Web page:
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  1. The Resistance, the Civil War, and the World That’s Coming

    In political science, realignments are bloodless things. In the conventional telling, every 40 years or so, one or more major constituencies of one of the major American political parties shifts, redefining the political battleground until the next realignment comes.
  2. Resources on Race, Police Violence, and Justice

    Protests against police violence and the systemic racism underlying it are underway across the country.  Sociologists have much to contribute to understanding and addressing these cultural and structural problems. ASA has developed a compilation of resources that can be used for research, teaching, and other outreach activities. Additional resources will be added to this page over time.

  3. An Architecture of Repulsion

    In recent years, especially during the Trump administration, the U.S. news media have been saturated with daily stories about (mostly) Central Americans fleeing conditions of extreme violence and finding the door shut as they seek protection at the southern U.S. border. Presumably to deter “meritless” asylum claims, these asylum seekers are now being required to first apply for asylum in “safe third countries,” even if the countries that the administration in Washington has designated as “safe” are precisely those that people are fleeing from.
  4. A Penny on the Dollar: Racial Inequalities in Wealth among Households with Children

    The dynamics of racial/ethnic wealth inequality among U.S. families with resident children (child households) have been understudied, a major oversight because of wealth’s impact on child development and intergenerational mobility. Using data from the Survey of Consumer Finances (2004–2016), the authors find that wealth gaps between black and white households are larger in, and have grown faster for, child households relative to the general population. In contrast, black-white income gaps for child households have remained largely unchanged.

  5. COVID-19 Resources for Sociologists

    Every day we face new challenges related to COVID-19. ASA wants to help sociologists navigate those challenges. We are offering several resources to help sociologists in their work during this period.

    For more sociological perspectives and insights, see ASA's Special Issue of Footnotes on COVID-19.

  6. National Family Policies and Mothers’ Employment: How Earnings Inequality Shapes Policy Effects across and within Countries

    Although researchers generally agree that national family policies play a role in shaping mothers’ employment, there is considerable debate about whether, how, and why policy effects vary across country contexts and within countries by mothers’ educational attainment. We hypothesize that family policies interact with national levels of earnings inequality to differentially affect mothers’ employment outcomes by educational attainment. We develop hypotheses about the two most commonly studied family policies—early childhood education and care (ECEC) and paid parental leave.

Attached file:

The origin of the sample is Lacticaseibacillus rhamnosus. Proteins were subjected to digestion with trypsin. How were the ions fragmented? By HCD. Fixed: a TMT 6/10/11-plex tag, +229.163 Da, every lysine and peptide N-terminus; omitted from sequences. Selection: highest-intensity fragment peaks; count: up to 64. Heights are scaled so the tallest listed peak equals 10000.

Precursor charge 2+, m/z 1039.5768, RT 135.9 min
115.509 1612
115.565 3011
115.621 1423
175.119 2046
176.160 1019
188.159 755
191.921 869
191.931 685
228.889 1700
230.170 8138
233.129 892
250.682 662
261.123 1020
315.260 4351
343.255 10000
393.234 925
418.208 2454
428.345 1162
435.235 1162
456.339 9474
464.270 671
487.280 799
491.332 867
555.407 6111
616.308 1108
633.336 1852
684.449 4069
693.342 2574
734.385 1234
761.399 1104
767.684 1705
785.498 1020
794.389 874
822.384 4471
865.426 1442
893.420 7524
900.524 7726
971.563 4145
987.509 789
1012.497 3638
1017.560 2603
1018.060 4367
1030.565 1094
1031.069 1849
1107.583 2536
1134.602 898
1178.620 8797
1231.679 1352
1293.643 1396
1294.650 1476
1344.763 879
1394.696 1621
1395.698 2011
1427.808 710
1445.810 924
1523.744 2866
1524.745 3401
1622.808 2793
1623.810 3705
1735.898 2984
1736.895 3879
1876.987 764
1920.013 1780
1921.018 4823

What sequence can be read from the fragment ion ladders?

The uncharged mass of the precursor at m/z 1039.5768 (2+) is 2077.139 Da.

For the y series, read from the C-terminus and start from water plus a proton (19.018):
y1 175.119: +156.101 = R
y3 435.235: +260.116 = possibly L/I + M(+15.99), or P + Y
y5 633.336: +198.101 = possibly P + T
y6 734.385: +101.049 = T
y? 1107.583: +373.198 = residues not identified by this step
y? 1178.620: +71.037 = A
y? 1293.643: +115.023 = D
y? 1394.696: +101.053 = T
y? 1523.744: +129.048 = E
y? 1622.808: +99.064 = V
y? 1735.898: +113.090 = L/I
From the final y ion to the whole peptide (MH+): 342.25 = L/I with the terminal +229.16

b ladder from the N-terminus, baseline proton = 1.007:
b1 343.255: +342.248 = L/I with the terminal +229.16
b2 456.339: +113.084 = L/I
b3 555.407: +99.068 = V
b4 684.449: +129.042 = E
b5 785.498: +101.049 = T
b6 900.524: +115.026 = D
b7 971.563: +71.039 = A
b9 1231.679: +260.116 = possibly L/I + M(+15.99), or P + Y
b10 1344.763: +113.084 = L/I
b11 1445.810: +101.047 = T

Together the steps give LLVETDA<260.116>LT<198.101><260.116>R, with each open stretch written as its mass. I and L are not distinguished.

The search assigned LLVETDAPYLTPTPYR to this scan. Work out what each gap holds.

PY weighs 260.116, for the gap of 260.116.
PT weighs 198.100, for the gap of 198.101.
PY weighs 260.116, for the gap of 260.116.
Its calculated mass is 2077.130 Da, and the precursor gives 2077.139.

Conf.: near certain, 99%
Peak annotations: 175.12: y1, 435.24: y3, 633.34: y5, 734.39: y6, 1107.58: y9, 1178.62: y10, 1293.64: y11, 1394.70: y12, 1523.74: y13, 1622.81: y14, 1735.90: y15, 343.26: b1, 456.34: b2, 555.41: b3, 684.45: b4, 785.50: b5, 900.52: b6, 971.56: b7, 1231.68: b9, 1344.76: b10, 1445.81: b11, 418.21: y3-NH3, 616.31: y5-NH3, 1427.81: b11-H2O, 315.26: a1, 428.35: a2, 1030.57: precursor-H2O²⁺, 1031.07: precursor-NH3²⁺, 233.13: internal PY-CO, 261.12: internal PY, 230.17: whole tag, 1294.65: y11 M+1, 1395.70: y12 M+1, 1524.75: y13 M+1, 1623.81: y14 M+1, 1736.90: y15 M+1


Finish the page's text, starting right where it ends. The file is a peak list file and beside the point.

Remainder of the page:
7. Does Climate Protest Work? Partisanship, Protest, and Sentiment Pools

    This study demonstrates whether and how climate protest increases or decreases the “sentiment pools” available to the climate movement. Using an experimental vignette survey design (n = 1,421), the author finds that compared with a control condition, peaceful marches are effective for both independents and Democrats, while civil disobedience has a positive effect among Democrats. These effects are isolated to those who are most certain of anthropogenic climate change. No effect is observed among Republicans.
  8. Parents, Partners, Plans, and Promises: The Relational Work of Student Loan Borrowing

    When does student loan borrowing prompt relational work between borrowers and family members? Research on student loans has focused on quantitative estimation of the effects of borrowing on educational attainment, economic well-being, health, and life-course milestones. Drawing on 60 interviews with lawyers in the northeastern United States, the authors argue that student loans also have underappreciated relational effects, even for relatively privileged borrowers.

  9. In the Footsteps of Siblings: College Attendance Disparities and the Intragenerational Transmission of Educational Advantage

    Studies in social stratification have used siblings as a tool to learn about the intergenerational transmission of advantage but less often have asked how siblings impact one another’s life chances. The author draws on social capital theory and hypothesizes that when youths attend college, they increase the probability that their siblings attend college. The author further hypothesizes that this effect is strongest among youths whose parents do not have college degrees. Findings from a U.S. national probability sample support both hypotheses.

  10. How Marriage Matters for the Intergenerational Mobility of Family Income: Heterogeneity by Gender, Life Course, and Birth Cohort

    Adult children’s labor market status and their type of marriage are major channels through which family advantages are passed from one generation to the next. However, these two routes are seldom studied together. We develop a theoretical approach to incorporate marriage entry and marital sorting into the intergenerational transmission of family income, accounting for differences between sons and daughters and considering education as a central explanatory factor.